Sunday, 5 May 2013

Citizen Journalism

Access to technology and the internet has made it possible for ordinary citizens to report or post eye-witness accounts of important events as they unfold. At the time when agitations against Hosni Mubarak were taking place in Tahrir Square and the Egyptian Government had imposed a blanket ban on the Media reporting of events, it was ordinary citizens who filmed the protests on their mobile phones and then somehow smuggled these across the border! According to Jay Rosen, “A Most Useful Definition of Citizen Journalism”-21 May, 2012, Citizen Journalism takes place, “when the people formerly known as the audience employ the press tools they have in their possession to inform one another.” In most cases, a mobile phone with a sensible camera, internet connection, and a YOUTUBE account will suffice as a “press" tool. The advantage of a citizen reporting an event lies in the possibility of its being fresh, original and piping hot! When a citizen goes beyond taking photographs on his cell phone and writes on a blog, it becomes even more participatory in nature. He or she is on the spot and is part of the event, unlike a professional reporter!
Citizen Journalism is, however, distinct from professional journalism, it is more avant-garde, sensational, unregulated, uncensored, and more likely to touch a raw nerve in the target audience. The existence of a multitude of social networking sites on the internet has also given a boost to this “art-brute” form of reporting by the 'man on the street'. Citizen journalism has a powerful ability to appeal to mass sentiment and its popularity has meant that today blogging and citizen journalism are presenting an ever growing challenge to formal and institutionalized journalism. However, the lack of regulation and censorship could mean that what is posted by ordinary citizens might violate the ethics of reporting, instigate communal tensions in a country like India, or inflame public opinion against the Government as is the case in a country like Syria.
Institutionalized journalism, however, continues to have its weaknesses. It is a known fact that a good dinner with gifts thrown in might attract a favorable report, while a cold shoulder might result in an unfavorable report. In many cases, the notes taken by an accredited journalist would be developed overnight into a report which would then be taken to the Editor for further editing and changes in order to favor or disfavor a person or a group of people being covered in the report. In many cases, such reports lack the zest or the bite of fresh news items posted by ordinary citizens in the form of tweets or writeups and comments on a social networking site like Facebook. Technology has surely empowered the common man to such an extent that he or she is able to develop an interesting report on an event accompanied with photographs on a blog or social networking site.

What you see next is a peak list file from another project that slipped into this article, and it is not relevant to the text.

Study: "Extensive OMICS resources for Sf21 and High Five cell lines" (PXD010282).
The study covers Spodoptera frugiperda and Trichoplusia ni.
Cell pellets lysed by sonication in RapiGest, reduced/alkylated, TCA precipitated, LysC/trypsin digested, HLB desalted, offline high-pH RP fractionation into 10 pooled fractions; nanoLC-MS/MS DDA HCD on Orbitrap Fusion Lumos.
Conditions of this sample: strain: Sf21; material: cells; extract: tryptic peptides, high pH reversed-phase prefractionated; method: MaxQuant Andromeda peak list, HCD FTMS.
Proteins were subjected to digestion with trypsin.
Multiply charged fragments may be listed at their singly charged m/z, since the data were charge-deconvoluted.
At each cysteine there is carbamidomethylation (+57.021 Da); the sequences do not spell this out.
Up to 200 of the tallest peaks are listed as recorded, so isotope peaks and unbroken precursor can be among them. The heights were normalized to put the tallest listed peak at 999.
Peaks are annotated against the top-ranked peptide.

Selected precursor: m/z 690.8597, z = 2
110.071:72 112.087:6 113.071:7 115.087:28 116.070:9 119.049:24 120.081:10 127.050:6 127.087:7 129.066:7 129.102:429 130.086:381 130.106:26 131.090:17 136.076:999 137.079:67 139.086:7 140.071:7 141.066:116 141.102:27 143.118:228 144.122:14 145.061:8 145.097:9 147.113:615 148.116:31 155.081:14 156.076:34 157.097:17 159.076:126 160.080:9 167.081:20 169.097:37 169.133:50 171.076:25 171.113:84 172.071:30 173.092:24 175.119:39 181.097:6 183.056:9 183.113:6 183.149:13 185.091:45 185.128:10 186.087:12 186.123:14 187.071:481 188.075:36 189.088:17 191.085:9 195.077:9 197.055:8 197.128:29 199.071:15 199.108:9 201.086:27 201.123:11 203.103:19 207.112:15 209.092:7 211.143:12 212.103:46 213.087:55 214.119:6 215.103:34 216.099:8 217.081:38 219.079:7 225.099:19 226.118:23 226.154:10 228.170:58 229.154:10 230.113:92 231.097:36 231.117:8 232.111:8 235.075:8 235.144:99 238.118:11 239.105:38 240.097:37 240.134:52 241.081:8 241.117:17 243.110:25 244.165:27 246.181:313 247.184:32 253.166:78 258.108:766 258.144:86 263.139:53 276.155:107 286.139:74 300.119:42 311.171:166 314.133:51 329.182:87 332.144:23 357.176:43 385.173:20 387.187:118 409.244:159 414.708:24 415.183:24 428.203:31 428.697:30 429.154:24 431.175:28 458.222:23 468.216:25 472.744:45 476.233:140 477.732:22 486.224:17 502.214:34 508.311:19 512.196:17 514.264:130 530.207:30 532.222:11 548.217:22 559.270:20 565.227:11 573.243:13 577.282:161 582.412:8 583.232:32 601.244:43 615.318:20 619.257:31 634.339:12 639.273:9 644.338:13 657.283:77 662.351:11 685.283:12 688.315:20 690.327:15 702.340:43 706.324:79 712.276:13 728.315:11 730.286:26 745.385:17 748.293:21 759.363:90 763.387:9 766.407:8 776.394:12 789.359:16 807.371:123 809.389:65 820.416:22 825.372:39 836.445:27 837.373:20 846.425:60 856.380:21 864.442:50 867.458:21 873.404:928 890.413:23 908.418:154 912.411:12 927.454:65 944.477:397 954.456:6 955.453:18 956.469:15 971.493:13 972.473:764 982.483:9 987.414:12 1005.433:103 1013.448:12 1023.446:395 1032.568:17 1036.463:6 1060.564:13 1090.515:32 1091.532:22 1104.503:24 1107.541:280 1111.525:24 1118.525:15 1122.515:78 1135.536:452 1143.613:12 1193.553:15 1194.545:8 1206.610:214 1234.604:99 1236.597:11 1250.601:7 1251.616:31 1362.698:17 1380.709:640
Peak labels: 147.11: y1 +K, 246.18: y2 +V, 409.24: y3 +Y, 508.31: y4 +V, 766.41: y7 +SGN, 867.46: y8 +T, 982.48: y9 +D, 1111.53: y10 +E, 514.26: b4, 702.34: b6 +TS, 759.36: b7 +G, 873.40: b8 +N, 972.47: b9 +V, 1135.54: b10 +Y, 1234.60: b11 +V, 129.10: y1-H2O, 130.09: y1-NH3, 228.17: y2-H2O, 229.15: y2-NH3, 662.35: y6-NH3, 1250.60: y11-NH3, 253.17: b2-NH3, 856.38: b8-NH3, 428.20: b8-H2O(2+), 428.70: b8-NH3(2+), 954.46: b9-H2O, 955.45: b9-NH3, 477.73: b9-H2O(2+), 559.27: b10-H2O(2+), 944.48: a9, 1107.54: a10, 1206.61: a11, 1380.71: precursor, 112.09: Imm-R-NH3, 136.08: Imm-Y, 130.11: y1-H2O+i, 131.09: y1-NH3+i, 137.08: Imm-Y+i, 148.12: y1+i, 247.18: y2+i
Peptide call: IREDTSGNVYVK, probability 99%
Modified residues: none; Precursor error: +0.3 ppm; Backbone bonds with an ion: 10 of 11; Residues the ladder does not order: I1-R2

Citizen Journalism might however not always be about political issues. It could be a write-up on environmental issues such as the poor state of National Parks poor up-keep of animal and bird sanctuaries including in some cases the poor state of rivers in the country like the Yamuna River. In many cases, such reports by alert citizens have prompted pro-active action by Governments and Non-Governmental Organisations. Photographs taken of dried river beds, effluent choked rivers, polluting smoke-stacks of industries, blatant violations of traffic rules, and jumping of red lights have made a difference.
Citizen Journalism has had a long history, especially in the West. In America after journalists themselves began to question their own predictability of their coverage of the U.S. Presidential elections in 1988. At that time, the advent of the Citizen Journalist movement was a countermeasure to an eroding trust in institutionalized media and a general sense of disillusionment with the polity. In the recent past, the Jasmine Revolution which forced the President of Tunisia, Zine El Abidine Ben Ali out of his seat and the Arab-Spring revolution all saw the rise of active Citizen Journalism that exposed corrupt Governments and gave voice to the common man’s disenchantment with a dictatorial system of governance. It is not surprising to see a proliferation of views from diverse people, starting from the grass-root levels and going on to bureaucrats in the world where technology has empowered the common man. If Mubarak was ousted from his seat, it was partly because of the perception of the common man and what he posted on social networking sites. Bloggers and those who tweeted endlessly from their phones about the situation on ground zero made a great contribution to the turn of events in Egypt. In Libya too, the overturning of the dynasty of the “Desert Fox”, Gaddafi, was because of the angst of the common man, the public discontent finding expression in the form of blogs, tweets, and updates on social networking sites. In India, the big brother revolution and agitation for the Lokpal bill, spearheaded by Anna Hazare was covered by Citizen Journalists, people who had hopes for better and cleaner governance. The numerous demonstrations, most of them peaceful, were lead by Anna Hazare. These demonstrations were mention in blogs and tweets. In any case, most accomplished journalists are also accomplished bloggers and tweeters. There is, therefore, a gray area which is shared by accredited journalists and those who have had no training in Journalism. Growing public discontent and an increasing demand for change in the social fabric have ensured that the voice of the citizen journalist is heard loud and clear. Citizen journalism is here to stay and will continue to be heard for a long time to come unless governments evolve a system to “gag the voice of the common man”!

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